TNC…where curious minds can access wholesome news commentary

TNC…where curious minds can access wholesome news commentary


What Matters: ‘We must speak truth to fascism’

Fewer people who can actually remember the Holocaust are still with us. Denialism and disinformation about the Holocaust presaged the false information now spread online. The rise of a virulent White nationalism plagues democracies like the United States and was on display at the US Capitol during an insurrection that’s been compared to the burning of the Reichstag in 1933.
Witness to the Holocaust. Irene Butter is a survivor who watched the rise of the Nazis as a girl in Germany. She writes a warning for Americans that their democracy is at stake and sees “echoes of the Nazis and their regime” in the insurrection at the US Capitol, which featured rioters in Holocaust-denying T-shirts and other anti-Semitic symbols.

“The disinformation, distortion and denial of human rights and democracy that resulted in the Holocaust must not happen again. We must speak truth to fascism.”


“Four years ago, we could not have guessed that rioters with Nazi symbols would break into the Capitol to subvert a fairly elected president. None of us can afford to be a bystander to history. We all must confront racism and hatred when we see it. We must establish a record, encourage witnesses and others to speak out, and teach truth. Each of us can and must make a difference.”

It’s a compelling story from a woman who barely survived concentration camps and, once freed, was forced to live for a time alone as a refugee, separated from her mother and brother after her father’s death. Butter’s warning is in line with the message Arnold Schwarzenegger, who was born in Austria after the war, posted on social media after the Capitol insurrection.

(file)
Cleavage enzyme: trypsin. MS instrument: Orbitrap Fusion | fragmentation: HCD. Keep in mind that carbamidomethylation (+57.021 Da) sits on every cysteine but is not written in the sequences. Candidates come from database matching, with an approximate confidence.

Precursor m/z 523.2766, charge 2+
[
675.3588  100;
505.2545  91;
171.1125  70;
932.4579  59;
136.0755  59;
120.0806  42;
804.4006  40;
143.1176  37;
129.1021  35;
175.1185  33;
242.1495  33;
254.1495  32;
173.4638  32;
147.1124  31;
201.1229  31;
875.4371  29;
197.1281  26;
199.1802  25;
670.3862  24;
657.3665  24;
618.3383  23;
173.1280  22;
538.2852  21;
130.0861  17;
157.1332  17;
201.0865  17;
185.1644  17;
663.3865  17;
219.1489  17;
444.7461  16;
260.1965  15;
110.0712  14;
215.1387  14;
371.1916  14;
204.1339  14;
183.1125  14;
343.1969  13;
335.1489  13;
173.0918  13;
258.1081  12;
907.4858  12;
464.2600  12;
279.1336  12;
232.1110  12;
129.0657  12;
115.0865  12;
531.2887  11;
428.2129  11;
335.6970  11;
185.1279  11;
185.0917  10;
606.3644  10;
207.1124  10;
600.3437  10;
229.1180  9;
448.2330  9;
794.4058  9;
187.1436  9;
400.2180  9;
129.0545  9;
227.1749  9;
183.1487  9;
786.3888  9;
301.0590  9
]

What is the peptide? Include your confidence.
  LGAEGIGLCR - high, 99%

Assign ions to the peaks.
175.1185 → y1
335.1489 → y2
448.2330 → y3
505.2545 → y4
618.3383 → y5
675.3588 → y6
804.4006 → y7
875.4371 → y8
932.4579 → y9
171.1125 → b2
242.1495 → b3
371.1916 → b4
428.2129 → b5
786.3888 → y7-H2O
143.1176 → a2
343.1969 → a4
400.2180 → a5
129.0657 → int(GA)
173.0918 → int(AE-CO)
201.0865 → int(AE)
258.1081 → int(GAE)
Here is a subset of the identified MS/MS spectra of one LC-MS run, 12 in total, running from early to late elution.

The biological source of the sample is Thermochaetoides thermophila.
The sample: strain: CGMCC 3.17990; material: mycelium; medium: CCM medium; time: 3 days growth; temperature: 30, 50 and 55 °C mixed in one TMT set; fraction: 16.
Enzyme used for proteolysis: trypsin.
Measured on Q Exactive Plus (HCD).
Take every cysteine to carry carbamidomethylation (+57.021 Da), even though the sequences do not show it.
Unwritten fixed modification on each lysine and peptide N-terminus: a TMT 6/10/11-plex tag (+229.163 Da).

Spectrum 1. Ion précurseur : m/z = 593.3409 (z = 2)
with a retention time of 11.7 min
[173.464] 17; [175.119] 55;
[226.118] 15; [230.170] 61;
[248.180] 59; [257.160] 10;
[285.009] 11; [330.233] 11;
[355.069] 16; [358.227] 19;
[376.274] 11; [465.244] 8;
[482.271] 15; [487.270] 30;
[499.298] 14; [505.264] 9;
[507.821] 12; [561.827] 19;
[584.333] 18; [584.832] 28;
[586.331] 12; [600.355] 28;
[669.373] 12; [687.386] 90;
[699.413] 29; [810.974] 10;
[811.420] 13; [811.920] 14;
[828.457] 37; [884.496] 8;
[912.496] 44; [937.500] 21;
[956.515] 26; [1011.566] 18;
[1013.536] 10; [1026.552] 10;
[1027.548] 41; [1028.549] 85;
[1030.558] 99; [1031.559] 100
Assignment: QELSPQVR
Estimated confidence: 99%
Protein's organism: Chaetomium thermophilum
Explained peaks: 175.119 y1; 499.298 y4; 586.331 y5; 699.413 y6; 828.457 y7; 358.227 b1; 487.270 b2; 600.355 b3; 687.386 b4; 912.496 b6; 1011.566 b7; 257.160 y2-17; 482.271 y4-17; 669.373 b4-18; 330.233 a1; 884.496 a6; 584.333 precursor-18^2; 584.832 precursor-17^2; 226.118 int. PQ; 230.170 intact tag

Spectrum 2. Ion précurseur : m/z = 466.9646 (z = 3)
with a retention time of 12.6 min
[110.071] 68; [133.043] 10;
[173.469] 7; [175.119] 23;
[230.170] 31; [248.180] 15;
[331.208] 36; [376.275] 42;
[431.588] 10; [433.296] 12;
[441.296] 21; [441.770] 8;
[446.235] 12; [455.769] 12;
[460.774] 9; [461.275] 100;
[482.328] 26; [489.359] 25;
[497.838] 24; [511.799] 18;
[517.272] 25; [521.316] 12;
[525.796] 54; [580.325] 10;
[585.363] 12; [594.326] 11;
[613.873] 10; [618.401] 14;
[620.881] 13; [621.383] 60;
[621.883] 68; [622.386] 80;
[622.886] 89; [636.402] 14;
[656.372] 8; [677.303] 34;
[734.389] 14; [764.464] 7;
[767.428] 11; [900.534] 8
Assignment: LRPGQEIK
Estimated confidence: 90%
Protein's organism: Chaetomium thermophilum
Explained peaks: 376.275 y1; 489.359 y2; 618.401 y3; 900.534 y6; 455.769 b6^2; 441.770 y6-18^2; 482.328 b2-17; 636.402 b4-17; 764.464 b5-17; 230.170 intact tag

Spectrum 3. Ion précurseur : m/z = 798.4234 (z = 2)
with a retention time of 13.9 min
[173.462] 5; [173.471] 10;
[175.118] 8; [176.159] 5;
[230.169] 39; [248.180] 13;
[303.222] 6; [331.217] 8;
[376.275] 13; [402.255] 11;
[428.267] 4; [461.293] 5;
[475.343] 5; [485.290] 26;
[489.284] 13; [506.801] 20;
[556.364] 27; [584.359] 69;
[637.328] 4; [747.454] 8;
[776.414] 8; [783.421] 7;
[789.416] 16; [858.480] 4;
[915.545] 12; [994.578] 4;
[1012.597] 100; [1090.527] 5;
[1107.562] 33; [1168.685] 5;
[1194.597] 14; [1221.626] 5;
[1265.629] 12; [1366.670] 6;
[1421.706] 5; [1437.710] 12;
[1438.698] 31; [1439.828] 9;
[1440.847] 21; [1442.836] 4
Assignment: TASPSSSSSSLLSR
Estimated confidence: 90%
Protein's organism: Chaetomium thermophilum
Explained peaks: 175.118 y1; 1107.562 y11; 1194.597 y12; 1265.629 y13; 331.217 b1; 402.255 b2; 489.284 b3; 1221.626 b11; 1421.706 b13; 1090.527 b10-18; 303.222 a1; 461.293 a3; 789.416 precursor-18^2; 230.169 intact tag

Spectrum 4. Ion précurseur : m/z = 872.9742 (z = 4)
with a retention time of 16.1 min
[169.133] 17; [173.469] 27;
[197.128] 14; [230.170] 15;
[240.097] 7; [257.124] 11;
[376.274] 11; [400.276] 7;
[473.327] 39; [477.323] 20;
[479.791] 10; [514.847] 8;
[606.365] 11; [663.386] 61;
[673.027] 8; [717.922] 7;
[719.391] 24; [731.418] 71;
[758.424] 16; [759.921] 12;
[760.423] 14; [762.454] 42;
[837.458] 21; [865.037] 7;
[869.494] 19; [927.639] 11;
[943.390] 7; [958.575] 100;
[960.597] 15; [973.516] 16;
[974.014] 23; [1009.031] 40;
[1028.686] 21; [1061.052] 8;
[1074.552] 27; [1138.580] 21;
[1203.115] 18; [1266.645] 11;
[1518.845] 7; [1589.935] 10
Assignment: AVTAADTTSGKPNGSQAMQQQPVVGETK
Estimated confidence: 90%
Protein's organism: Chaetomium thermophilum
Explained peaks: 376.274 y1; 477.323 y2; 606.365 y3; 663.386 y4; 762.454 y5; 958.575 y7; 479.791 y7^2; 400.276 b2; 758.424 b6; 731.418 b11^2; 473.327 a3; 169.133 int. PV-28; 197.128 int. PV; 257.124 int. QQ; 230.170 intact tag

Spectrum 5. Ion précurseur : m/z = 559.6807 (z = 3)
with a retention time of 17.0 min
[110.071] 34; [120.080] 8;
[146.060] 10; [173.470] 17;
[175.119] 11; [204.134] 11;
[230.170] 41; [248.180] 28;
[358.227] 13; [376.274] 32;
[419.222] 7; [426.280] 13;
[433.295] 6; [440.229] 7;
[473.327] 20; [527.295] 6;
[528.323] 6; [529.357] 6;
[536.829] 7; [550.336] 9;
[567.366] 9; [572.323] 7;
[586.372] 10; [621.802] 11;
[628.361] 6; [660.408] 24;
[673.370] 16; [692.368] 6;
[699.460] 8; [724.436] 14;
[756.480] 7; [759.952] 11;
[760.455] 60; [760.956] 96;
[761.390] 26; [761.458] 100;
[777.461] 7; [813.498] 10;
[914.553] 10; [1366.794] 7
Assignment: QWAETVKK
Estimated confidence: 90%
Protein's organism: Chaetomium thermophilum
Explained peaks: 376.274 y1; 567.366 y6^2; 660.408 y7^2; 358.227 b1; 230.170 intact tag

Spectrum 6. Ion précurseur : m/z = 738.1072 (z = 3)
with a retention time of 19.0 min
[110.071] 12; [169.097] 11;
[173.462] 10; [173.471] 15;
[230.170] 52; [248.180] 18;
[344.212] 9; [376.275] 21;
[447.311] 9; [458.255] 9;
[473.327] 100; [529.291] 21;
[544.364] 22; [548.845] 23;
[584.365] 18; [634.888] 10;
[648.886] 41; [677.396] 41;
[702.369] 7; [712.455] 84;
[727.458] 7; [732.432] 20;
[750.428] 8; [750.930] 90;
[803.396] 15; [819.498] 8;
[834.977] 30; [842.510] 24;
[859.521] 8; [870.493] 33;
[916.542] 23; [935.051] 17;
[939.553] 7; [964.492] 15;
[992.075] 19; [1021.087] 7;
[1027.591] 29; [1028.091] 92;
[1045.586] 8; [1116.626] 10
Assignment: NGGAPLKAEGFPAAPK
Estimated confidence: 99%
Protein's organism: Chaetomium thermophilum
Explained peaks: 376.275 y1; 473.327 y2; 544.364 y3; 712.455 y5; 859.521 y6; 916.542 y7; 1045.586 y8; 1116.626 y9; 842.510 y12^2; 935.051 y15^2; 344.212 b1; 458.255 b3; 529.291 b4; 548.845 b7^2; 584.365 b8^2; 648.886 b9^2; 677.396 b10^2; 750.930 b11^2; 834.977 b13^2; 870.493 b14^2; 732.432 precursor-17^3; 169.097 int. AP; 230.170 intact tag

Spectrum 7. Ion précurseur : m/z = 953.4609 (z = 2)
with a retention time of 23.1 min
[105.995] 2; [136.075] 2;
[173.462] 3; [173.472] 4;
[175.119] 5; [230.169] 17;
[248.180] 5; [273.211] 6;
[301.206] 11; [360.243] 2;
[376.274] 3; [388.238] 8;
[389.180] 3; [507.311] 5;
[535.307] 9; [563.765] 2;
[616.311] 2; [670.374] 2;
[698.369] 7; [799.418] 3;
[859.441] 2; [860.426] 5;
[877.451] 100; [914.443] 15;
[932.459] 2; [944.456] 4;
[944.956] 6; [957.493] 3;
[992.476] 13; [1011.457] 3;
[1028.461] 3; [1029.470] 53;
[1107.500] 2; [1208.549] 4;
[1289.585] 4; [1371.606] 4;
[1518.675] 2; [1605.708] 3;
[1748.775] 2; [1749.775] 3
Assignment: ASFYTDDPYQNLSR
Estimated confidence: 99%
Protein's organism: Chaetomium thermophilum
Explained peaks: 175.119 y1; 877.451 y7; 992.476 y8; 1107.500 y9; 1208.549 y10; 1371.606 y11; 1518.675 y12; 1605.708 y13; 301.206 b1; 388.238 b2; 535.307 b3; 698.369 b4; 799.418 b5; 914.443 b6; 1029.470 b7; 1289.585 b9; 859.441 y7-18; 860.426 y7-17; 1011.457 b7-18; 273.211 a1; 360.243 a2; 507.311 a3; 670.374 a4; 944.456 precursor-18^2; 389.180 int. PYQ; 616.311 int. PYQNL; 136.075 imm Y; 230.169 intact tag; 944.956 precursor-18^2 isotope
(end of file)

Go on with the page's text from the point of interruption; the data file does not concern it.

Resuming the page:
President Joe Biden acknowledged the Holocaust and said in a statement that bigotry and hate were what pushed him to run for office in 2020.

“The horrors we saw and heard in Charlottesville in 2017, with White nationalists and neo-Nazis spewing the same anti-Semitic bile we heard in the 1930s in Europe, are the reason I ran for president,” he said — although he did not mention the events just three weeks ago on Capitol Hill.

Meanwhile, in a different reality. The Oregon Republican Party is drawing the exact opposite conclusion from the January 6 riot and making false claims about who was responsible. The party — a legitimate, statewide arm of the GOP — issued a formal condemnation Monday of the 10 Republican members of Congress who voted in favor of impeaching now-former President Donald Trump for his role in inciting the insurrection.
In their warped view, it’s not the people who invaded the seat of American power who were trying to overthrow democracy. Despite all the evidence to the contrary, they claim the insurrection was a “false flag” operation and, in a bizarre reversal of facts, it was Democrats who were trying to take over the government, like Nazis who burned the Reichstag in 1933.
Let’s not doom ourselves to repeat history. Read a refresher on the Reichstag fire from Smithsonian Magazine here. A Communist was blamed for the damage and Hitler used the event to consolidate his power and purge Communists from the government, despite recent evidence the Nazis may have had a hand in the fire themselves.